Our Fijian colleagues were the pioneering team within the Flying Labs network to trial UW drones a couple of years ago. Globally, Flying Labs support the United Nations Sustainable Development Goals by using robotics technology at the local level.
Aerial robots like drones have given humanity the capability to acquire timely and actionable data. But oceans cover 70 percent of the Earth’s surface, and very little of them have been explored. UW drones in the same price range as your typical DJI quadcopter have significantly improved in the last couple of years. Yes, there is still no GPS, but with a bit of creativity, we can now gain insights from marine environments to protect critical underwater habitats (SDG #14).
The following observations are mainly a reaction to the previously mentioned blog post from Fiji and a few additional recommendations by us:
Lately, we have noticed some new names for aquatic mapping drones like underwater surface vehicles (USVs). Perhaps we should still call the current class of UW drones remotely operated vehicles (ROVs) because they cannot operate or, more specifically, navigate autonomously yet. However, the Gladius Mini has the most impressive stabilization and features like tilt-lock that we have seen to date. It has intelligent auxiliary motors that automatically correct for invisible currents, similar to how aerial drones correct for wind. In addition, it can lock on to a compass bearing, making transects possible. Note the on-screen display.
We intend to use the tether as a ruler by marking notches on it as such. Once you know your GPS position on a boat or land, depth, and bearing, you should tag underwater features on a contour map and monitor them over time.
There is no need to worry anymore about short tethers because the Gladius comes with a 100 m tether allowing you to explore more than a 70 m radius if you dive down to 20 m. However, we recommend you ditch the drum it comes with and carefully place the tether in a bucket. The bucket gives you the added advantage of bathing the ROV with tap water afterward. Just dip it in and rinse. You’ll thank us later.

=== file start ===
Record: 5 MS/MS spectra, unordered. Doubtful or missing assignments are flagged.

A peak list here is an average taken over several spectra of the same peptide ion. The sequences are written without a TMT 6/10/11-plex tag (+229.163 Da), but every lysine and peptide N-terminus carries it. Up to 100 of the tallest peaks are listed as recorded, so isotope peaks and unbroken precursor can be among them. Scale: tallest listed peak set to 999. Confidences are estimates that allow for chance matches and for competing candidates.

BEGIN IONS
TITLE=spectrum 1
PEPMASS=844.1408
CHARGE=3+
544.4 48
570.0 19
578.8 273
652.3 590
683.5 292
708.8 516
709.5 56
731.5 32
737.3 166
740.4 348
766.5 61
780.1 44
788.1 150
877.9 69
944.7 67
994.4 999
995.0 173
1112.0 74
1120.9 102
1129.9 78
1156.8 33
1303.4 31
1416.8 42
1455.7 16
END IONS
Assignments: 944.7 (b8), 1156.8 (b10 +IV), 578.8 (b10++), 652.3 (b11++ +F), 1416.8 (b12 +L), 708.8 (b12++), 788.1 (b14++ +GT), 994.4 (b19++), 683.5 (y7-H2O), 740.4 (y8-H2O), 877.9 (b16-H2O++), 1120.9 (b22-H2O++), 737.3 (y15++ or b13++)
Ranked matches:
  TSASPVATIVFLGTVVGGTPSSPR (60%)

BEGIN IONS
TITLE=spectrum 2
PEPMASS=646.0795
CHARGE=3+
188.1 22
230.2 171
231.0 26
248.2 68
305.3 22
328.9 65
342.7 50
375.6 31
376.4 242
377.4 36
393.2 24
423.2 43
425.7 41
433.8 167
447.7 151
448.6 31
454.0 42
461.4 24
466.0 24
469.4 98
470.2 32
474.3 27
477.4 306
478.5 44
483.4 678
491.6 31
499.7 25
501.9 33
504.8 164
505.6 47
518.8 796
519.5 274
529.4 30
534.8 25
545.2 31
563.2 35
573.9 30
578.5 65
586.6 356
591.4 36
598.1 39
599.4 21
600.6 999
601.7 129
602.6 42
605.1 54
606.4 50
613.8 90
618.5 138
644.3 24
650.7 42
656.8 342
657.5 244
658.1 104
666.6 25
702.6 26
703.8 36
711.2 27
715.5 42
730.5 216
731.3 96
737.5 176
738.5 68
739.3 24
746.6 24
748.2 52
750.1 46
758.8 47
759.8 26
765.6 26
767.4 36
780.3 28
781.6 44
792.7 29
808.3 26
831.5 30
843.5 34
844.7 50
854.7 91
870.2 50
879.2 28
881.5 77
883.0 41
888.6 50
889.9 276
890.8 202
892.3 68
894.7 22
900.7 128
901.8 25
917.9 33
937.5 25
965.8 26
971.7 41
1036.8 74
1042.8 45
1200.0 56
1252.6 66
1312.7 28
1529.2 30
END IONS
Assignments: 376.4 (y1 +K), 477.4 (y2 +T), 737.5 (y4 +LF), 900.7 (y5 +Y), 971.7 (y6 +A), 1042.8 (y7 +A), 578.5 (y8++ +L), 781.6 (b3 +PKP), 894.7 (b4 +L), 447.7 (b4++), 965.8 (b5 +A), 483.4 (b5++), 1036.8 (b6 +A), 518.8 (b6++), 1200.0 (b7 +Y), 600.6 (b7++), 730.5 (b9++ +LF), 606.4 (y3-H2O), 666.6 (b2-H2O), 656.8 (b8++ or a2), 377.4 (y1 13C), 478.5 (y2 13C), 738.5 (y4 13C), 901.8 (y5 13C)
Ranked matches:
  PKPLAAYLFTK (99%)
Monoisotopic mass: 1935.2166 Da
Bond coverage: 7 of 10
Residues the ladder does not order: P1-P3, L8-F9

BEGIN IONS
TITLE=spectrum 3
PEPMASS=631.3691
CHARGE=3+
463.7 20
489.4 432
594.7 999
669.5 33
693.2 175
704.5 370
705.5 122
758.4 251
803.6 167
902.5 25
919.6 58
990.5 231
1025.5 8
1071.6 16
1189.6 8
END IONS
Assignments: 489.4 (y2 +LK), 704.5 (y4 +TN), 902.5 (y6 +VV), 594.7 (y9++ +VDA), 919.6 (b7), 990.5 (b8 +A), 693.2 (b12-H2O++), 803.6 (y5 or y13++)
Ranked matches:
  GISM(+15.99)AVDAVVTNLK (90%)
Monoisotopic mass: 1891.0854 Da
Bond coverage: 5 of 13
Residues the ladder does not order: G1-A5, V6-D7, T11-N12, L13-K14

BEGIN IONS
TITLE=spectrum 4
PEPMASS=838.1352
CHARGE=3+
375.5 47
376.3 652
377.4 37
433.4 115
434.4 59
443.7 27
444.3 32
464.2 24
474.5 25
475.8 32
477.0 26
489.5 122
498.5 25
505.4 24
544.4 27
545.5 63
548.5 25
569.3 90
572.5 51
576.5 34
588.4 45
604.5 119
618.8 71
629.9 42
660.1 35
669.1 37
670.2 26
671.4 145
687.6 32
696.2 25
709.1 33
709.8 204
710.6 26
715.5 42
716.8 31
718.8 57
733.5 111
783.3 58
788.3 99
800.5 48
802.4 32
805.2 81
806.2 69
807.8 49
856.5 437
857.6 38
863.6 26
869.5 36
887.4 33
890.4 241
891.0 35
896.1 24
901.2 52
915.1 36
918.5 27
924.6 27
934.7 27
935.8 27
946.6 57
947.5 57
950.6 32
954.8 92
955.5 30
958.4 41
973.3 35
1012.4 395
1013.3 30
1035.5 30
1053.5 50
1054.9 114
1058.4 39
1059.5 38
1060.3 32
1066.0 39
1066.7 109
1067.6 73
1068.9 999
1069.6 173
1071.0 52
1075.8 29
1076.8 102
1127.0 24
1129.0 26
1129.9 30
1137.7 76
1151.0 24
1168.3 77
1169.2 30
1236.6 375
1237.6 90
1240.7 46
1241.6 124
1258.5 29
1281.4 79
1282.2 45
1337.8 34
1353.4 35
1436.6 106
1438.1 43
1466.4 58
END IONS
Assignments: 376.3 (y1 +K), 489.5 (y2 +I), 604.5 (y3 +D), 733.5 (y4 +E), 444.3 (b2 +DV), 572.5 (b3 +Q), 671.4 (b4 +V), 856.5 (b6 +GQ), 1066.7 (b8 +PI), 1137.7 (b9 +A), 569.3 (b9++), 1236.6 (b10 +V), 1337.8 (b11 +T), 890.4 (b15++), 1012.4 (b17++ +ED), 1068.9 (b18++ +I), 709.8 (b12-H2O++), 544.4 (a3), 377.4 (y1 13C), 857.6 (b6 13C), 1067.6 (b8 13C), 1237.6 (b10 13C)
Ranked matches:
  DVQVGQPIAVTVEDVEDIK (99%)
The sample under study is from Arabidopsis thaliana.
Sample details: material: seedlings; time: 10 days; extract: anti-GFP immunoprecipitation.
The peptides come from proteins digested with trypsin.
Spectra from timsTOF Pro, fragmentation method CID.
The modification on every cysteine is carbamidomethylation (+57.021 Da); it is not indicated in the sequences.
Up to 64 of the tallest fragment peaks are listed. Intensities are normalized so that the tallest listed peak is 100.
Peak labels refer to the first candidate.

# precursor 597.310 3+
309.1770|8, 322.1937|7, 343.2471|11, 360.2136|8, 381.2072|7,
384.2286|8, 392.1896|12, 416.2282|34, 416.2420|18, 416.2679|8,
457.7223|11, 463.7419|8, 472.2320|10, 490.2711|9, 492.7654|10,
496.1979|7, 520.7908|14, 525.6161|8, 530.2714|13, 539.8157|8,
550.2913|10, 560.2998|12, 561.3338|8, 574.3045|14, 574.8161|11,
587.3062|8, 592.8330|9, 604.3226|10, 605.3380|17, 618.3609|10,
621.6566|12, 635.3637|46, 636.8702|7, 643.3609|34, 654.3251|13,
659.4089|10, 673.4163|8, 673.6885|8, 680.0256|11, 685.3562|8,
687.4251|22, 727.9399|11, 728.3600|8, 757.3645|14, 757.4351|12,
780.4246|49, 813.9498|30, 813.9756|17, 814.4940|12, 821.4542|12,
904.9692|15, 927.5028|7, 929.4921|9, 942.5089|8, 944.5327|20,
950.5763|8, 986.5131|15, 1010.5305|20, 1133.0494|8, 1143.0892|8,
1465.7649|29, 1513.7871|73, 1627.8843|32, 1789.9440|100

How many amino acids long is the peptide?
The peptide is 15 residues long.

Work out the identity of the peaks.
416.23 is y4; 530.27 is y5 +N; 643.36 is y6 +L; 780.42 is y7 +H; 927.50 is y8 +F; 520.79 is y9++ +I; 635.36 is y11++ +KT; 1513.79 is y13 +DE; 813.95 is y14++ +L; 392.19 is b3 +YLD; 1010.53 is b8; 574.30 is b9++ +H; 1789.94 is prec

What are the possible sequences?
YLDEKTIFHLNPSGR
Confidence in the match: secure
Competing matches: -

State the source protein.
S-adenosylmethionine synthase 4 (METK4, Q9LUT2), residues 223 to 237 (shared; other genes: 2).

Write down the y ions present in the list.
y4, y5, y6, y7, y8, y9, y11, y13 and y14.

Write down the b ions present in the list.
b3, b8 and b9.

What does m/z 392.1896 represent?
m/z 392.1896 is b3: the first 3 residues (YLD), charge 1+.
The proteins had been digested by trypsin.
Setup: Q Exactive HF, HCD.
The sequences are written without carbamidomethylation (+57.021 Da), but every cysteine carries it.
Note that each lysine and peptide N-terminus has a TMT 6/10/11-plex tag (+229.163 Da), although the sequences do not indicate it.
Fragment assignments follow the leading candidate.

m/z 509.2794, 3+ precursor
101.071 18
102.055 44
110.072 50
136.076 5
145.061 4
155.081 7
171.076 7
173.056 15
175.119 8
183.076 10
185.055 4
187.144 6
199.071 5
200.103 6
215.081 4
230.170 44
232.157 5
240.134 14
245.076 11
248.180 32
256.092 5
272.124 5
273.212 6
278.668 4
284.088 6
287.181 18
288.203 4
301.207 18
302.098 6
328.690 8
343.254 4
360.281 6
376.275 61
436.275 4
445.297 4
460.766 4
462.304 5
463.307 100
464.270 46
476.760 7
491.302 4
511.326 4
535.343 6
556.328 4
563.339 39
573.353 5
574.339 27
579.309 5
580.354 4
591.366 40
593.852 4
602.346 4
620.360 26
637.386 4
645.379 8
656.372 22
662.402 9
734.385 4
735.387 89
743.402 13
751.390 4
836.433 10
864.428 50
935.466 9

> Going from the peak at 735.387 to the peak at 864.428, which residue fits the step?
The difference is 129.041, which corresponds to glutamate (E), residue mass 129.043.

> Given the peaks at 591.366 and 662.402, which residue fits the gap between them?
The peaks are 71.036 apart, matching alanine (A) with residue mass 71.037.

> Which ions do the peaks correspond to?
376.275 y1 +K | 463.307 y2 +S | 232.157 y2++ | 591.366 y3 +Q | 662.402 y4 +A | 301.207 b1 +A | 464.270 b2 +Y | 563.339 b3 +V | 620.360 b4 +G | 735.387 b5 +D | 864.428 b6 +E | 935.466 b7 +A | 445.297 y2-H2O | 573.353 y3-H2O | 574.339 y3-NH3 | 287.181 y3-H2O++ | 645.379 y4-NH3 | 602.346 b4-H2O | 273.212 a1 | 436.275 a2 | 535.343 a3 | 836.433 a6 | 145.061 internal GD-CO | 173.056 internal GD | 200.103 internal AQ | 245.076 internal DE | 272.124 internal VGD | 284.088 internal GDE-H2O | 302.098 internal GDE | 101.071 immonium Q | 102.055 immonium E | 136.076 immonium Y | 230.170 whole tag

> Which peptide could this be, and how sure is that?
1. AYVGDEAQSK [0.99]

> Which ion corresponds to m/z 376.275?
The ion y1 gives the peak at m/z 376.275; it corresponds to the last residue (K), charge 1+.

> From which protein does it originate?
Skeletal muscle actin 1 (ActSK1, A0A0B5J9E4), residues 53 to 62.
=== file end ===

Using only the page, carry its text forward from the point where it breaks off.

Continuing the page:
Being drone mappers, we have always wished a manufacturer would place a camera below an ROV since most models, including the Gladius, come with a front-facing camera. But not a problem because it can tilt down to 45° and lock that position and move in any direction very smoothly at low speed. The same can be achieved by tilting up if you want to inspect ship hulls or the like. Colors are lost underwater at depth, with red being the first to be wholly absorbed in ~5 m. During deep dives, keep this in mind because you will have to “color correct” your footage afterward.
- You still need to throw a towel over your head to prevent sun glare 🙂
- Use silicon grease typically used for diving regulators on the O-rings
- Wrap the base in a Ziplock bag to prevent it from getting wet
- Perform compass calibration before deployment and check it once in a while to make sure you’re pointing in the right direction
- Locking the motors after you complete a dive allows the ROV to surface on its own, thereby conserving the battery
- Avoid deployment from the land if possible. It’s much easier and convenient to be on a boat floating over the area of interest. You will avoid extra sand and seaweed ingress, plus you save time and, therefore, battery
- It’s easier and advisable to ascend over mounds than descend
A new version of the Gladius Mini just came out. Essentially, the base and the controller have been merged, and you no longer need to use Bluetooth to control the drone. We have noticed that it’s also possible to use Android, whereas we could only use iOS to connect before. You still cannot view the battery level while charging, but it’s not a big deal.
Overall we’re delighted with the preliminary results. This UW drone’s arrival is timely since we have always wanted to leap beyond aerial drones, which have dominated most of our work since inception.